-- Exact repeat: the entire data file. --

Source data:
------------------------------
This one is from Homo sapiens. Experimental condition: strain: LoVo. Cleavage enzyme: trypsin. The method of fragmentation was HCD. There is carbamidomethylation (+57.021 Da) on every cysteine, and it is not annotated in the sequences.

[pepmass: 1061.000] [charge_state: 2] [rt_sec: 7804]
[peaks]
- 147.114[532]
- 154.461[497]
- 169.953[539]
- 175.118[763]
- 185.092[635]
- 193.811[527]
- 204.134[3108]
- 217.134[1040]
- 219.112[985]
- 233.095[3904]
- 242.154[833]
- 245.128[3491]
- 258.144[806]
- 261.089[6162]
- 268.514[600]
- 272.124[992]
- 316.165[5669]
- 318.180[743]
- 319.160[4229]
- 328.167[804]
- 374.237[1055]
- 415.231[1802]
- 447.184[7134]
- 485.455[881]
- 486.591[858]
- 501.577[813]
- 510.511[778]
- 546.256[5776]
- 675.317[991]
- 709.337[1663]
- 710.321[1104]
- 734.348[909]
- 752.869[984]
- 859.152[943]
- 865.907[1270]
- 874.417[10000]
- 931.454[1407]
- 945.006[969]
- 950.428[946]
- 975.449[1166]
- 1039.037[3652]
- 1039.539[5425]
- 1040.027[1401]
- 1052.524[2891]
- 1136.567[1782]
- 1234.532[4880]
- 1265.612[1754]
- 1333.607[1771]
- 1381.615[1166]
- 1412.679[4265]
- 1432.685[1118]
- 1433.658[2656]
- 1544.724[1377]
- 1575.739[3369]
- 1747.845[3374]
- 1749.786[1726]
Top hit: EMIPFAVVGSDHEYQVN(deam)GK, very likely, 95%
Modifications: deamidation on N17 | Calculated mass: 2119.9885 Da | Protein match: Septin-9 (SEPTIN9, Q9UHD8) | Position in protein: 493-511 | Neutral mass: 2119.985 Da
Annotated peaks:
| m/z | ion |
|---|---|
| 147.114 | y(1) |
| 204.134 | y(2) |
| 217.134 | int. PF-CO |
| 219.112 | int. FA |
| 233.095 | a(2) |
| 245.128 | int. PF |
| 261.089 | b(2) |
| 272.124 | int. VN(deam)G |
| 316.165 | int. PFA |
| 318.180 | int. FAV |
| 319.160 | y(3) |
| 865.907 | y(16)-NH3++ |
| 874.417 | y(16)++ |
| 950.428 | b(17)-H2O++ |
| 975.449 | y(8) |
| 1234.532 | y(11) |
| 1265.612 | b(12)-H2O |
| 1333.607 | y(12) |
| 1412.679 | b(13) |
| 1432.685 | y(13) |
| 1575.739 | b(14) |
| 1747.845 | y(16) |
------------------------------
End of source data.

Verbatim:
This one is from Homo sapiens. Experimental condition: strain: LoVo. Cleavage enzyme: trypsin. The method of fragmentation was HCD. There is carbamidomethylation (+57.021 Da) on every cysteine, and it is not annotated in the sequences.

[pepmass: 1061.000] [charge_state: 2] [rt_sec: 7804]
[peaks]
- 147.114[532]
- 154.461[497]
- 169.953[539]
- 175.118[763]
- 185.092[635]
- 193.811[527]
- 204.134[3108]
- 217.134[1040]
- 219.112[985]
- 233.095[3904]
- 242.154[833]
- 245.128[3491]
- 258.144[806]
- 261.089[6162]
- 268.514[600]
- 272.124[992]
- 316.165[5669]
- 318.180[743]
- 319.160[4229]
- 328.167[804]
- 374.237[1055]
- 415.231[1802]
- 447.184[7134]
- 485.455[881]
- 486.591[858]
- 501.577[813]
- 510.511[778]
- 546.256[5776]
- 675.317[991]
- 709.337[1663]
- 710.321[1104]
- 734.348[909]
- 752.869[984]
- 859.152[943]
- 865.907[1270]
- 874.417[10000]
- 931.454[1407]
- 945.006[969]
- 950.428[946]
- 975.449[1166]
- 1039.037[3652]
- 1039.539[5425]
- 1040.027[1401]
- 1052.524[2891]
- 1136.567[1782]
- 1234.532[4880]
- 1265.612[1754]
- 1333.607[1771]
- 1381.615[1166]
- 1412.679[4265]
- 1432.685[1118]
- 1433.658[2656]
- 1544.724[1377]
- 1575.739[3369]
- 1747.845[3374]
- 1749.786[1726]
Top hit: EMIPFAVVGSDHEYQVN(deam)GK, very likely, 95%
Modifications: deamidation on N17 | Calculated mass: 2119.9885 Da | Protein match: Septin-9 (SEPTIN9, Q9UHD8) | Position in protein: 493-511 | Neutral mass: 2119.985 Da
Annotated peaks:
| m/z | ion |
|---|---|
| 147.114 | y(1) |
| 204.134 | y(2) |
| 217.134 | int. PF-CO |
| 219.112 | int. FA |
| 233.095 | a(2) |
| 245.128 | int. PF |
| 261.089 | b(2) |
| 272.124 | int. VN(deam)G |
| 316.165 | int. PFA |
| 318.180 | int. FAV |
| 319.160 | y(3) |
| 865.907 | y(16)-NH3++ |
| 874.417 | y(16)++ |
| 950.428 | b(17)-H2O++ |
| 975.449 | y(8) |
| 1234.532 | y(11) |
| 1265.612 | b(12)-H2O |
| 1333.607 | y(12) |
| 1412.679 | b(13) |
| 1432.685 | y(13) |
| 1575.739 | b(14) |
| 1747.845 | y(16) |